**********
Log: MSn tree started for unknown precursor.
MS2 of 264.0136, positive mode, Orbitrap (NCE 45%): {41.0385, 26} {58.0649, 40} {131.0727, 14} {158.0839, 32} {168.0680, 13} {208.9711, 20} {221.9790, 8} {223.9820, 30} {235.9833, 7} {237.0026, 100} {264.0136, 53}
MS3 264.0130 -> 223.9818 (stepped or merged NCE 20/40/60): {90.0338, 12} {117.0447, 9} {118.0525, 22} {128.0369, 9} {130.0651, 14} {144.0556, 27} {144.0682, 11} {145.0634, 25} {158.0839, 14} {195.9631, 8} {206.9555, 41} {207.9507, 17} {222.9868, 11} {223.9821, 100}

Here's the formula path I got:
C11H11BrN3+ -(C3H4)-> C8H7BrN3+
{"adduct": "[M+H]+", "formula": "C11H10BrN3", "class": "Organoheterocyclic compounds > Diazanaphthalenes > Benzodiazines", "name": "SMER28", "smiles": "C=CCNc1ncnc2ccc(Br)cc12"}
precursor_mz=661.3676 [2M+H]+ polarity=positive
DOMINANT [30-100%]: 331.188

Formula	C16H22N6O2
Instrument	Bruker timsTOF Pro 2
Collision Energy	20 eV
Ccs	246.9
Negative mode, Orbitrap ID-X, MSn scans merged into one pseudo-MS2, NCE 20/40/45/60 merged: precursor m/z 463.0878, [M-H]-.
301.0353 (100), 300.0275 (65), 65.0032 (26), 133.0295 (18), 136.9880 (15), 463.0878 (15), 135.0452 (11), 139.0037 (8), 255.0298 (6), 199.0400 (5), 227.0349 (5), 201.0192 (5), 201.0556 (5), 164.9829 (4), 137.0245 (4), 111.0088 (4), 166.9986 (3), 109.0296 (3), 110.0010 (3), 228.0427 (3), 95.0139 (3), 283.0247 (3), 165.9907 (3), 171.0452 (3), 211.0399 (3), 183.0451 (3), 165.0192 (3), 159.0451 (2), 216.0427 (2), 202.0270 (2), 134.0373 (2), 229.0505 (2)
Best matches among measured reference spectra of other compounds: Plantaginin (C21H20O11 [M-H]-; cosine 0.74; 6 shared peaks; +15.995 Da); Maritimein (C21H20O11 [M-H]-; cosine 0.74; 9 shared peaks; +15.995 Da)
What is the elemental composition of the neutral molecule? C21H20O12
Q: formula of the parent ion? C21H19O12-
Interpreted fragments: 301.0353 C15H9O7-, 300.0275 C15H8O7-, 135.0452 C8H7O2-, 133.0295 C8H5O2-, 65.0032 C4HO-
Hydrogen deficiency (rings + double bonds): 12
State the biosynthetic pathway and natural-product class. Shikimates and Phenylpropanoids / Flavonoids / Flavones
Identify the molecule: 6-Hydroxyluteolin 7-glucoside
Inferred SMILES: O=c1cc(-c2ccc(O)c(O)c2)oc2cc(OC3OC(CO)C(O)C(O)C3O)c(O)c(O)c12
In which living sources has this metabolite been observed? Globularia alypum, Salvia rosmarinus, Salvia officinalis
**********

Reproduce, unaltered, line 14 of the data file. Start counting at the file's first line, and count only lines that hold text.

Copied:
301.0353 (100), 300.0275 (65), 65.0032 (26), 133.0295 (18), 136.9880 (15), 463.0878 (15), 135.0452 (11), 139.0037 (8), 255.0298 (6), 199.0400 (5), 227.0349 (5), 201.0192 (5), 201.0556 (5), 164.9829 (4), 137.0245 (4), 111.0088 (4), 166.9986 (3), 109.0296 (3), 110.0010 (3), 228.0427 (3), 95.0139 (3), 283.0247 (3), 165.9907 (3), 171.0452 (3), 211.0399 (3), 183.0451 (3), 165.0192 (3), 159.0451 (2), 216.0427 (2), 202.0270 (2), 134.0373 (2), 229.0505 (2)